Joey, in at least two of your examples (Genesis 3, and Genesis 6, I’m not exactly sure what you’re getting at with Jonah), I’d say that what you are arguing is an intertestamental interpretation, are in reality the author’s original intent and can be clearly seen in the MT. So unless I’m missing something, the LXX isn’t adding to the MT in those cases or even reinterpreting them, but just seeing what is there from the beginning. There are of course more difficult cases of LXX and NT use of the OT, but those need to be looked at on a case by case basis, and I’ve found that often the NT writers are seeing clues that the OT writers intended for people to pick up on.

  2. Good post, brother. In light of some of the comments, I think we need to at least allow for the LXX representing the original inspired Hebrew text over against the MT (which dates back to AD 1000). In many places, yes, the LXX is an intertestamental interpretation of the original Hebrew. However, there are many other places when the LXX agrees with the Dead Sea Scrolls against the MT.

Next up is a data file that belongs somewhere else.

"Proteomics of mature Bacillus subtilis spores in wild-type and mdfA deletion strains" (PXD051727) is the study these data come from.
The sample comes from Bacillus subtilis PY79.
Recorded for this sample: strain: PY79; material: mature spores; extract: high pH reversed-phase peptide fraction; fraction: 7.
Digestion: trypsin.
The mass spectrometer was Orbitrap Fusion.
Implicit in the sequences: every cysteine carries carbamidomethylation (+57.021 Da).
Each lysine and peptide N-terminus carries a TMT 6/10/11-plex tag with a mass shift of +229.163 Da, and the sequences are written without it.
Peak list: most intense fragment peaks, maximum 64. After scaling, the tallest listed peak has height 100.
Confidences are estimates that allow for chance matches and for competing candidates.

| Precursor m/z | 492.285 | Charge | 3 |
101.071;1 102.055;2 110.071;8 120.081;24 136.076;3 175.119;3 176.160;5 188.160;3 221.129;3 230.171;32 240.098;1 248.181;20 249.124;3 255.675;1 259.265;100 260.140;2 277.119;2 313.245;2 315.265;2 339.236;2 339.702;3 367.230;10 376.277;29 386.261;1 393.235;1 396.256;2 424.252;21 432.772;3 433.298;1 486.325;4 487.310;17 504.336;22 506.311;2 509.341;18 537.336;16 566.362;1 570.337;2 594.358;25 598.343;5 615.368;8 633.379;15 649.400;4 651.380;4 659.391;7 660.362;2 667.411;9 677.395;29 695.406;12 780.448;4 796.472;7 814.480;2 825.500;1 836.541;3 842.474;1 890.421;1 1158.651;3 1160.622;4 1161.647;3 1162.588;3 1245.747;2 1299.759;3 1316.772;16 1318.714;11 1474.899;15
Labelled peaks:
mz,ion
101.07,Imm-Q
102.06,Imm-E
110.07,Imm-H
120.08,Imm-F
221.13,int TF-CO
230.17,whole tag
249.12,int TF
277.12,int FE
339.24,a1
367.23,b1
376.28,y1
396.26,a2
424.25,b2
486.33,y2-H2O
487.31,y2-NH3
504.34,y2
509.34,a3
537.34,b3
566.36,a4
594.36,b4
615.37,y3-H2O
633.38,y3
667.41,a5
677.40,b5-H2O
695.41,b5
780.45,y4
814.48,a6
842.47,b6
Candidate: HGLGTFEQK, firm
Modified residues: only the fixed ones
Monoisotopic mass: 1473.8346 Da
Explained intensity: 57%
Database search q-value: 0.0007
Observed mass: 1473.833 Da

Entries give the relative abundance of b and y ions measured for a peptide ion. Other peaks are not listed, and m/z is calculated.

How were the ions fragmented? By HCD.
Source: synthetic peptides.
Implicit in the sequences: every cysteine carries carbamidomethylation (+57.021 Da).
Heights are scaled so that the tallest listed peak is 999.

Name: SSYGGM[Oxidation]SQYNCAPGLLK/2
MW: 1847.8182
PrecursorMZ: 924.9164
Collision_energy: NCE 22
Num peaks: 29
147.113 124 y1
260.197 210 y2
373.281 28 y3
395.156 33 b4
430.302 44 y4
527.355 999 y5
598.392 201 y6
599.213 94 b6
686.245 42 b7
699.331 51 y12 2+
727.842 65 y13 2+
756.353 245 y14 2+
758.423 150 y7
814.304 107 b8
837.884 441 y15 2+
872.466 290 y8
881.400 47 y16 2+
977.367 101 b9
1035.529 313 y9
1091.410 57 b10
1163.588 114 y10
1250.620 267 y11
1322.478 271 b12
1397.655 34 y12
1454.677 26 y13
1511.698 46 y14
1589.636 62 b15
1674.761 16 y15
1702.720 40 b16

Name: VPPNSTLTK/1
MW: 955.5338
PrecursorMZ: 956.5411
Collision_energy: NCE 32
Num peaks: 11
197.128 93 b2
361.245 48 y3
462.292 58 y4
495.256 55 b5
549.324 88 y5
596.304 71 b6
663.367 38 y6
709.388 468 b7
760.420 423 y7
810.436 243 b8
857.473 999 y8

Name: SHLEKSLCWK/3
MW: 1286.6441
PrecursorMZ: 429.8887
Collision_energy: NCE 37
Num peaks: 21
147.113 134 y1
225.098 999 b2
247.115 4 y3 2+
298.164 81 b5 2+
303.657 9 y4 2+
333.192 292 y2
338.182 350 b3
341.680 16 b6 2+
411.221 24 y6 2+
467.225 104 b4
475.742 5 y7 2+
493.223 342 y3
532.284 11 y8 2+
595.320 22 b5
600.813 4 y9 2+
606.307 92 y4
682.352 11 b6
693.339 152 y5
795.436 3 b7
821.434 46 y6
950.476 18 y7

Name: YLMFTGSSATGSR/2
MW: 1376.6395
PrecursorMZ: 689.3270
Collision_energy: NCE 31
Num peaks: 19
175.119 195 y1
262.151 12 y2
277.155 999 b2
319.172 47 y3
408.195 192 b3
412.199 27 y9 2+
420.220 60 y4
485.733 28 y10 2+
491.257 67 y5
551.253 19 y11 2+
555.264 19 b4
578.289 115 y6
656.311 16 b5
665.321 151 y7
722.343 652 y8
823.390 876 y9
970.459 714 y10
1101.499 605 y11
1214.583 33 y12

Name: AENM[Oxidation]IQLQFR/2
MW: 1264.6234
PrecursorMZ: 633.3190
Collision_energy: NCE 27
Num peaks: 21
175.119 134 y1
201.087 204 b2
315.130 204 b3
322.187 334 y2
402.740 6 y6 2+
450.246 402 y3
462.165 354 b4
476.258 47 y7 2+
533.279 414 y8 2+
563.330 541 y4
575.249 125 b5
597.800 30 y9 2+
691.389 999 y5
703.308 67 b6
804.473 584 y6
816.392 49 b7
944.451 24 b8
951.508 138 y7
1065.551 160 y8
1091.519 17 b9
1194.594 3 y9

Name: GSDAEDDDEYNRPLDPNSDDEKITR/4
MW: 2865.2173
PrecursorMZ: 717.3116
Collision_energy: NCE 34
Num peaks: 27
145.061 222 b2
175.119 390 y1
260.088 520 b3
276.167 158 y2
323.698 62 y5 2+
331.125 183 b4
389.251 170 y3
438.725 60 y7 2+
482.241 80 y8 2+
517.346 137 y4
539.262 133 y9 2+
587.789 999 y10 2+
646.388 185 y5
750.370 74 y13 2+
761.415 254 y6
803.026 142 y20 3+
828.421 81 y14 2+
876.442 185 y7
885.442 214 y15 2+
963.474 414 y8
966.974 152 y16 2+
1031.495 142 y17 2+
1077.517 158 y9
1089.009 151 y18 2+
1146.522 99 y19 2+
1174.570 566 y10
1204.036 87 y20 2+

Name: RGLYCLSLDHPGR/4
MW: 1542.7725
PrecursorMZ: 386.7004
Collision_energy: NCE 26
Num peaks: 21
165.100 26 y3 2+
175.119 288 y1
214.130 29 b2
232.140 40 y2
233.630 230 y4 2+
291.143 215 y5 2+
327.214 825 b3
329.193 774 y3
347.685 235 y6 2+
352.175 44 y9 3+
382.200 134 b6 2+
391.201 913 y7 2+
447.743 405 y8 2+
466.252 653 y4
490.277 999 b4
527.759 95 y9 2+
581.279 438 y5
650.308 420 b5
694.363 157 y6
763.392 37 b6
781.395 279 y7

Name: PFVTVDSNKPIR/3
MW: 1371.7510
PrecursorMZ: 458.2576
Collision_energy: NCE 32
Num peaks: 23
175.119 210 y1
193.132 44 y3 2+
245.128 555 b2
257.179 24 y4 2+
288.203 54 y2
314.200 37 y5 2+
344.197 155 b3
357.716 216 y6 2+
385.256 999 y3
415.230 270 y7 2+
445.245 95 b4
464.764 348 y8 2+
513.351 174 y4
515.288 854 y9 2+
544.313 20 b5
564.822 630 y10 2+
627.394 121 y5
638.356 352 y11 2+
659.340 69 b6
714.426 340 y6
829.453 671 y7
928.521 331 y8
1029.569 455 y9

In layperson’s terms, this means that the LXX better represents what the inspired OT authors actually said. In some places, at least.

    And again, as you said, it’s fascinating that the NT most often quotes from the LXX (or a version of the Greek Old Testament) and NOT a Hebrew text represented in the AD 1000 mss we call the MT.

  3. I was absolutely loving this blog post until Keith Sweat was mentioned…

    ;-p

    I’m thankful to my former prof Dr. Varner at TMC for making much of the LXX. Thank you also for this important lesson. 🙂